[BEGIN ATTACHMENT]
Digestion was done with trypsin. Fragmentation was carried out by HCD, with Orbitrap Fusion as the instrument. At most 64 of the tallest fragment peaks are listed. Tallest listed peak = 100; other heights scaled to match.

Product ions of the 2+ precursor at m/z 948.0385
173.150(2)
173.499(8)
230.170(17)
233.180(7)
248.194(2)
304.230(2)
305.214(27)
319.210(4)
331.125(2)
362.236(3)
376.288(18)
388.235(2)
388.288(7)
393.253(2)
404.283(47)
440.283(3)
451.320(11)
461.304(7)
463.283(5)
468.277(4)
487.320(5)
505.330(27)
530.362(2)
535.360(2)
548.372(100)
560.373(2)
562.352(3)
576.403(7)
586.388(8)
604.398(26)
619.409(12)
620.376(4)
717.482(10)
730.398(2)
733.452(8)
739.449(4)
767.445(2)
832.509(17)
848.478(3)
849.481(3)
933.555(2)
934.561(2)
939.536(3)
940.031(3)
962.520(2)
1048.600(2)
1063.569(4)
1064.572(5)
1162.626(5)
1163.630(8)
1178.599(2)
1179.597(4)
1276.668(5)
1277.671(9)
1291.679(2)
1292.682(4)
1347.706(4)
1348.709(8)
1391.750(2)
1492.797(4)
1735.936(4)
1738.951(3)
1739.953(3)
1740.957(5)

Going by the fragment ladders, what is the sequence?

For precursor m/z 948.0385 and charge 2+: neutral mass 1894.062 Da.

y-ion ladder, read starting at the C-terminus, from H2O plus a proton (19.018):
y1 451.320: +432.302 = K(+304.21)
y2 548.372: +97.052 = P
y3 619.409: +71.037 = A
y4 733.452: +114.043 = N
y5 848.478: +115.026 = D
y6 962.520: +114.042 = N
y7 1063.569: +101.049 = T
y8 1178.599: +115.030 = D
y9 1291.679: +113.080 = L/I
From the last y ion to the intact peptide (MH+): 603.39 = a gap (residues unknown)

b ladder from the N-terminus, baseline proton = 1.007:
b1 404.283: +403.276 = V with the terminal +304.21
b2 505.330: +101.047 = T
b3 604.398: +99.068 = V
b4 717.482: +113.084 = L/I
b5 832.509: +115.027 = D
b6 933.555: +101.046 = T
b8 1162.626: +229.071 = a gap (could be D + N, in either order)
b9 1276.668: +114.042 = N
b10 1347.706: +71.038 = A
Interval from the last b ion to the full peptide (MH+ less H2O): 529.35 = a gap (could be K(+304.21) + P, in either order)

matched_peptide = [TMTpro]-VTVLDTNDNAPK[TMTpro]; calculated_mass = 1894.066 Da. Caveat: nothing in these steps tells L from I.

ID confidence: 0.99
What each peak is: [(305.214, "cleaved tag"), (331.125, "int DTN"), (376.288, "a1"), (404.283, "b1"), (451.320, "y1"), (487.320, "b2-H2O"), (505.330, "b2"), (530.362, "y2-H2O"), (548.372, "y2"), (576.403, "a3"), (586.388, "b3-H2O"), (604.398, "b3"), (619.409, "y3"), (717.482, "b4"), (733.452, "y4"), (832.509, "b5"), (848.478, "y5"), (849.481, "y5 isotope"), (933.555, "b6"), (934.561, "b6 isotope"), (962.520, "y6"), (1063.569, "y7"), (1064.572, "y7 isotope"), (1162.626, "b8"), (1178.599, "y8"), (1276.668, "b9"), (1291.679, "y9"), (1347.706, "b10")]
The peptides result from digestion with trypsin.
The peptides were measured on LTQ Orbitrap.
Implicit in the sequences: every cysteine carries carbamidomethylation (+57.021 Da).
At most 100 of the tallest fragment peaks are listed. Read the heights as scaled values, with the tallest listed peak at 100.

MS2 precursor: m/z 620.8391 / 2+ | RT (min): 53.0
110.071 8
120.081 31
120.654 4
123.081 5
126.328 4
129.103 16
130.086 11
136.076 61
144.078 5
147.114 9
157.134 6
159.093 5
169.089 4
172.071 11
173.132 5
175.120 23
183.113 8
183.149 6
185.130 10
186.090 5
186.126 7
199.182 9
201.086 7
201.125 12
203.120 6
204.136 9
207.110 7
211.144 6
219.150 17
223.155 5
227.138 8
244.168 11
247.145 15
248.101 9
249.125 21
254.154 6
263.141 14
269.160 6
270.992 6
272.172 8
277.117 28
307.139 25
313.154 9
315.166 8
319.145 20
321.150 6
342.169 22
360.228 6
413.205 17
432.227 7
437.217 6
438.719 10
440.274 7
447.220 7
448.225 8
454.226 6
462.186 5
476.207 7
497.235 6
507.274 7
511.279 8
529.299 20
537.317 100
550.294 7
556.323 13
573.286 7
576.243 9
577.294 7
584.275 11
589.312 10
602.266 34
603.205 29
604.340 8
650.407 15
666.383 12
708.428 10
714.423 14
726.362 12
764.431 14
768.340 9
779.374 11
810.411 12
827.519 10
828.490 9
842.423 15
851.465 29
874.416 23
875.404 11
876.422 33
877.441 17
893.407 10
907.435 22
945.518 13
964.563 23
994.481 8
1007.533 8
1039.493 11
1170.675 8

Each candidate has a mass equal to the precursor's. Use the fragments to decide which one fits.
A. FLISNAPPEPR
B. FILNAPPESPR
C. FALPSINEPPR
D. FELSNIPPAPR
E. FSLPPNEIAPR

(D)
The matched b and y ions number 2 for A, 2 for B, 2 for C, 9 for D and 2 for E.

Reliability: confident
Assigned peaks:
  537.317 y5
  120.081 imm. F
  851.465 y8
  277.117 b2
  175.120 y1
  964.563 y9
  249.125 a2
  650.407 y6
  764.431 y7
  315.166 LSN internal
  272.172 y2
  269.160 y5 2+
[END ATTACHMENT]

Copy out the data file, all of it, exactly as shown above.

Digestion was done with trypsin. Fragmentation was carried out by HCD, with Orbitrap Fusion as the instrument. At most 64 of the tallest fragment peaks are listed. Tallest listed peak = 100; other heights scaled to match.

Product ions of the 2+ precursor at m/z 948.0385
173.150(2)
173.499(8)
230.170(17)
233.180(7)
248.194(2)
304.230(2)
305.214(27)
319.210(4)
331.125(2)
362.236(3)
376.288(18)
388.235(2)
388.288(7)
393.253(2)
404.283(47)
440.283(3)
451.320(11)
461.304(7)
463.283(5)
468.277(4)
487.320(5)
505.330(27)
530.362(2)
535.360(2)
548.372(100)
560.373(2)
562.352(3)
576.403(7)
586.388(8)
604.398(26)
619.409(12)
620.376(4)
717.482(10)
730.398(2)
733.452(8)
739.449(4)
767.445(2)
832.509(17)
848.478(3)
849.481(3)
933.555(2)
934.561(2)
939.536(3)
940.031(3)
962.520(2)
1048.600(2)
1063.569(4)
1064.572(5)
1162.626(5)
1163.630(8)
1178.599(2)
1179.597(4)
1276.668(5)
1277.671(9)
1291.679(2)
1292.682(4)
1347.706(4)
1348.709(8)
1391.750(2)
1492.797(4)
1735.936(4)
1738.951(3)
1739.953(3)
1740.957(5)

Going by the fragment ladders, what is the sequence?

For precursor m/z 948.0385 and charge 2+: neutral mass 1894.062 Da.

y-ion ladder, read starting at the C-terminus, from H2O plus a proton (19.018):
y1 451.320: +432.302 = K(+304.21)
y2 548.372: +97.052 = P
y3 619.409: +71.037 = A
y4 733.452: +114.043 = N
y5 848.478: +115.026 = D
y6 962.520: +114.042 = N
y7 1063.569: +101.049 = T
y8 1178.599: +115.030 = D
y9 1291.679: +113.080 = L/I
From the last y ion to the intact peptide (MH+): 603.39 = a gap (residues unknown)

b ladder from the N-terminus, baseline proton = 1.007:
b1 404.283: +403.276 = V with the terminal +304.21
b2 505.330: +101.047 = T
b3 604.398: +99.068 = V
b4 717.482: +113.084 = L/I
b5 832.509: +115.027 = D
b6 933.555: +101.046 = T
b8 1162.626: +229.071 = a gap (could be D + N, in either order)
b9 1276.668: +114.042 = N
b10 1347.706: +71.038 = A
Interval from the last b ion to the full peptide (MH+ less H2O): 529.35 = a gap (could be K(+304.21) + P, in either order)

matched_peptide = [TMTpro]-VTVLDTNDNAPK[TMTpro]; calculated_mass = 1894.066 Da. Caveat: nothing in these steps tells L from I.

ID confidence: 0.99
What each peak is: [(305.214, "cleaved tag"), (331.125, "int DTN"), (376.288, "a1"), (404.283, "b1"), (451.320, "y1"), (487.320, "b2-H2O"), (505.330, "b2"), (530.362, "y2-H2O"), (548.372, "y2"), (576.403, "a3"), (586.388, "b3-H2O"), (604.398, "b3"), (619.409, "y3"), (717.482, "b4"), (733.452, "y4"), (832.509, "b5"), (848.478, "y5"), (849.481, "y5 isotope"), (933.555, "b6"), (934.561, "b6 isotope"), (962.520, "y6"), (1063.569, "y7"), (1064.572, "y7 isotope"), (1162.626, "b8"), (1178.599, "y8"), (1276.668, "b9"), (1291.679, "y9"), (1347.706, "b10")]
The peptides result from digestion with trypsin.
The peptides were measured on LTQ Orbitrap.
Implicit in the sequences: every cysteine carries carbamidomethylation (+57.021 Da).
At most 100 of the tallest fragment peaks are listed. Read the heights as scaled values, with the tallest listed peak at 100.

MS2 precursor: m/z 620.8391 / 2+ | RT (min): 53.0
110.071 8
120.081 31
120.654 4
123.081 5
126.328 4
129.103 16
130.086 11
136.076 61
144.078 5
147.114 9
157.134 6
159.093 5
169.089 4
172.071 11
173.132 5
175.120 23
183.113 8
183.149 6
185.130 10
186.090 5
186.126 7
199.182 9
201.086 7
201.125 12
203.120 6
204.136 9
207.110 7
211.144 6
219.150 17
223.155 5
227.138 8
244.168 11
247.145 15
248.101 9
249.125 21
254.154 6
263.141 14
269.160 6
270.992 6
272.172 8
277.117 28
307.139 25
313.154 9
315.166 8
319.145 20
321.150 6
342.169 22
360.228 6
413.205 17
432.227 7
437.217 6
438.719 10
440.274 7
447.220 7
448.225 8
454.226 6
462.186 5
476.207 7
497.235 6
507.274 7
511.279 8
529.299 20
537.317 100
550.294 7
556.323 13
573.286 7
576.243 9
577.294 7
584.275 11
589.312 10
602.266 34
603.205 29
604.340 8
650.407 15
666.383 12
708.428 10
714.423 14
726.362 12
764.431 14
768.340 9
779.374 11
810.411 12
827.519 10
828.490 9
842.423 15
851.465 29
874.416 23
875.404 11
876.422 33
877.441 17
893.407 10
907.435 22
945.518 13
964.563 23
994.481 8
1007.533 8
1039.493 11
1170.675 8

Each candidate has a mass equal to the precursor's. Use the fragments to decide which one fits.
A. FLISNAPPEPR
B. FILNAPPESPR
C. FALPSINEPPR
D. FELSNIPPAPR
E. FSLPPNEIAPR

(D)
The matched b and y ions number 2 for A, 2 for B, 2 for C, 9 for D and 2 for E.

Reliability: confident
Assigned peaks:
  537.317 y5
  120.081 imm. F
  851.465 y8
  277.117 b2
  175.120 y1
  964.563 y9
  249.125 a2
  650.407 y6
  764.431 y7
  315.166 LSN internal
  272.172 y2
  269.160 y5 2+